This is in general a big challenge for institutions, schools, companies and individuals (employees) - only those, who accept the challenge and are open-minded and curious, will be able to shape a positive future.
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Life-long-learning

Audio: "Fostering life-long learning & the challenge for organizations."

Prof. Dr. Tanja Bipp (@University of Wuerzburg) &
Dr. Lukas Kagerbauer (@WUEconomics Institute)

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A university or vocational degree is a good basis, but it cannot be the end. While employees have to keep that in mind, organizations need to stimulate employees to learn continuously. What sounds easy and logical, is often difficult in practice and real-(work)life. People have to have in mind, that that there are promising alternative options, additional to formal learning programs that most companies already have. The goals are to motivate people using resources, think for themselves and be willing to leave their comfort zone. In this process, employees need support.

Learning goals for instance that focus on a mastery experience are powerful instruments for organizations and leaders to foster and stimulate motivation for learning. Along with that, it is essential to set learning goals and prepare a transfer to action. It is important to learn and reflect: how can I apply an idea to daily work, what could be done differently and how can knowledge be transferred into practice?

There is no „one-size fits all solution”. These concepts need to be lived and practiced continuously. Exercised properly, these instruments offer interesting opportunities for almost any organization.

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Audio: "Prepearing employees for tomorrow, importance of life-long learning and understanding new tech."

Prof. Dr. Ronald Bogaschewsky (@University of Wuerzburg) &
Dr. Lukas Kagerbauer (@WUEconomics Institute)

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While the speed of economic development increases and learning cycles get shorter, companies have to make sure that their employees keep their knowledge and skills up-to-date. Moreover, it will be important that people develop interdisciplinary thinking, additionally to their working-space-specific knowledge. In a complex world, employees should understand market mechanisms, processes and be open for computer science and new technologies.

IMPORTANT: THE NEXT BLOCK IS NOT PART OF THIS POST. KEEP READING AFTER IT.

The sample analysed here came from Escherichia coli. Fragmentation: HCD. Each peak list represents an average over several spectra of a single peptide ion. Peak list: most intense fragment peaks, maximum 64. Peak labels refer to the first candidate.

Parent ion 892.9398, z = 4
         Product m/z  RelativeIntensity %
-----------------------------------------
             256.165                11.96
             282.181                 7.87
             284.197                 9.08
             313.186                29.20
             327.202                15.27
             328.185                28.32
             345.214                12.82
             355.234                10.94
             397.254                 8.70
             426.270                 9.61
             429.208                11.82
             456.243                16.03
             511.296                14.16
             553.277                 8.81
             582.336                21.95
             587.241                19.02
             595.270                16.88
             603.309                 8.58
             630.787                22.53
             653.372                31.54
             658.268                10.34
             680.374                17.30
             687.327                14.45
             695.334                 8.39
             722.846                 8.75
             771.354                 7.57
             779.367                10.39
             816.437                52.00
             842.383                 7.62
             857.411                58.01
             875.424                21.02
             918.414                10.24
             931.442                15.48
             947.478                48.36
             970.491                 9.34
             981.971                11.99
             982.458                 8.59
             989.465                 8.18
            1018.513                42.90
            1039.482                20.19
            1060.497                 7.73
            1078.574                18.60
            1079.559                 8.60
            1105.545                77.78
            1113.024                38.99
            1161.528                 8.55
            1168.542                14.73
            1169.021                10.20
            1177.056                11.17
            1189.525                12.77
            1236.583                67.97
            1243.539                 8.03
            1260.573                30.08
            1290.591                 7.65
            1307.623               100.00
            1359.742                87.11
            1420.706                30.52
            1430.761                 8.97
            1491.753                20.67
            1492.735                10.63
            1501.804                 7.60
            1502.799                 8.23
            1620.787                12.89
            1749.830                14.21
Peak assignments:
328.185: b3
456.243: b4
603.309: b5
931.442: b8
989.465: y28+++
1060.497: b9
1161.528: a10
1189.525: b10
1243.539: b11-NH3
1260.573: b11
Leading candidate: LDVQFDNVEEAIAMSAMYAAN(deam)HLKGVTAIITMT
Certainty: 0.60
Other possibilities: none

Employers on the other side should convey learning nuggets and motive employees constantly. Teachers and instructors on the other side have to be up-to-date and able to lighten up the fire in employees. They have to support, challenge and improve their staff continuously, foster curiosity for new topics and support an attitude of understanding for each-other.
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A promising option to motivate, support and develop employees within organizations, is to give people or teams free resources and time to do own project. Why should companies do that and why isn`t it a waste of valuable resources (time)?

Research and practical examples that are related to the concepts of job crafting have shown, that when employees are given time to work on personal projects and interests, it is very likely that companies benefit (in-)directly (i.e., win-win situation). This phenomenon is called „organizational citizenship behavior“. Employees are contributing to the team and to the success of the organization, on top of what is officially expected from their job descriptions.